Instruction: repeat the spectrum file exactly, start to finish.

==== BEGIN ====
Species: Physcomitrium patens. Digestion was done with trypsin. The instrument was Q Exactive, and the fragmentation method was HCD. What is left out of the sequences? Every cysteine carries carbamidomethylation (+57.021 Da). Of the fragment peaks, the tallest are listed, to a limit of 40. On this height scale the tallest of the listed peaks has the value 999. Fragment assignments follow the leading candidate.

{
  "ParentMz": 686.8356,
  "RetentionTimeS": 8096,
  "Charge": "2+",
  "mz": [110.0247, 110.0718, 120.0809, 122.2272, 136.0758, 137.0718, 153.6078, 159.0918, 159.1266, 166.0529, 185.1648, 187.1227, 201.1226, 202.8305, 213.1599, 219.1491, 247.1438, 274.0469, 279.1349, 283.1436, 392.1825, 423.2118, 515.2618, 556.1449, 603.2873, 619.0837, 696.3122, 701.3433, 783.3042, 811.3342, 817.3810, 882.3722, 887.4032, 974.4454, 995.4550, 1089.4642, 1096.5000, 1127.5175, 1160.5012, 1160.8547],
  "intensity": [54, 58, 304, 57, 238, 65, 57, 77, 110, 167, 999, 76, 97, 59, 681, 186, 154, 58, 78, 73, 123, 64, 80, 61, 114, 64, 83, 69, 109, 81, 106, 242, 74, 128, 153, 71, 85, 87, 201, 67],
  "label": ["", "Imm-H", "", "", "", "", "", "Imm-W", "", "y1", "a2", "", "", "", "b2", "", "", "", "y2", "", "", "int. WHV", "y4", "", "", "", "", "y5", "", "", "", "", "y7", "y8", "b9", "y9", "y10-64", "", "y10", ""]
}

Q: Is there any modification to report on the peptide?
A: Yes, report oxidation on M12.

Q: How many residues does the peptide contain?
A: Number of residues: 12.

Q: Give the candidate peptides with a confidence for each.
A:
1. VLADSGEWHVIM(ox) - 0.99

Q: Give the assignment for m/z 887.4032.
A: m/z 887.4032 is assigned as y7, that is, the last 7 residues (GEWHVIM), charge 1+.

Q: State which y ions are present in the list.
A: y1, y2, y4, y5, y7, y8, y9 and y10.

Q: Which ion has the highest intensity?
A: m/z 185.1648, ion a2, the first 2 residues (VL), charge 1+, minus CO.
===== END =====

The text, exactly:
Species: Physcomitrium patens. Digestion was done with trypsin. The instrument was Q Exactive, and the fragmentation method was HCD. What is left out of the sequences? Every cysteine carries carbamidomethylation (+57.021 Da). Of the fragment peaks, the tallest are listed, to a limit of 40. On this height scale the tallest of the listed peaks has the value 999. Fragment assignments follow the leading candidate.

{
  "ParentMz": 686.8356,
  "RetentionTimeS": 8096,
  "Charge": "2+",
  "mz": [110.0247, 110.0718, 120.0809, 122.2272, 136.0758, 137.0718, 153.6078, 159.0918, 159.1266, 166.0529, 185.1648, 187.1227, 201.1226, 202.8305, 213.1599, 219.1491, 247.1438, 274.0469, 279.1349, 283.1436, 392.1825, 423.2118, 515.2618, 556.1449, 603.2873, 619.0837, 696.3122, 701.3433, 783.3042, 811.3342, 817.3810, 882.3722, 887.4032, 974.4454, 995.4550, 1089.4642, 1096.5000, 1127.5175, 1160.5012, 1160.8547],
  "intensity": [54, 58, 304, 57, 238, 65, 57, 77, 110, 167, 999, 76, 97, 59, 681, 186, 154, 58, 78, 73, 123, 64, 80, 61, 114, 64, 83, 69, 109, 81, 106, 242, 74, 128, 153, 71, 85, 87, 201, 67],
  "label": ["", "Imm-H", "", "", "", "", "", "Imm-W", "", "y1", "a2", "", "", "", "b2", "", "", "", "y2", "", "", "int. WHV", "y4", "", "", "", "", "y5", "", "", "", "", "y7", "y8", "b9", "y9", "y10-64", "", "y10", ""]
}

Q: Is there any modification to report on the peptide?
A: Yes, report oxidation on M12.

Q: How many residues does the peptide contain?
A: Number of residues: 12.

Q: Give the candidate peptides with a confidence for each.
A:
1. VLADSGEWHVIM(ox) - 0.99

Q: Give the assignment for m/z 887.4032.
A: m/z 887.4032 is assigned as y7, that is, the last 7 residues (GEWHVIM), charge 1+.

Q: State which y ions are present in the list.
A: y1, y2, y4, y5, y7, y8, y9 and y10.

Q: Which ion has the highest intensity?
A: m/z 185.1648, ion a2, the first 2 residues (VL), charge 1+, minus CO.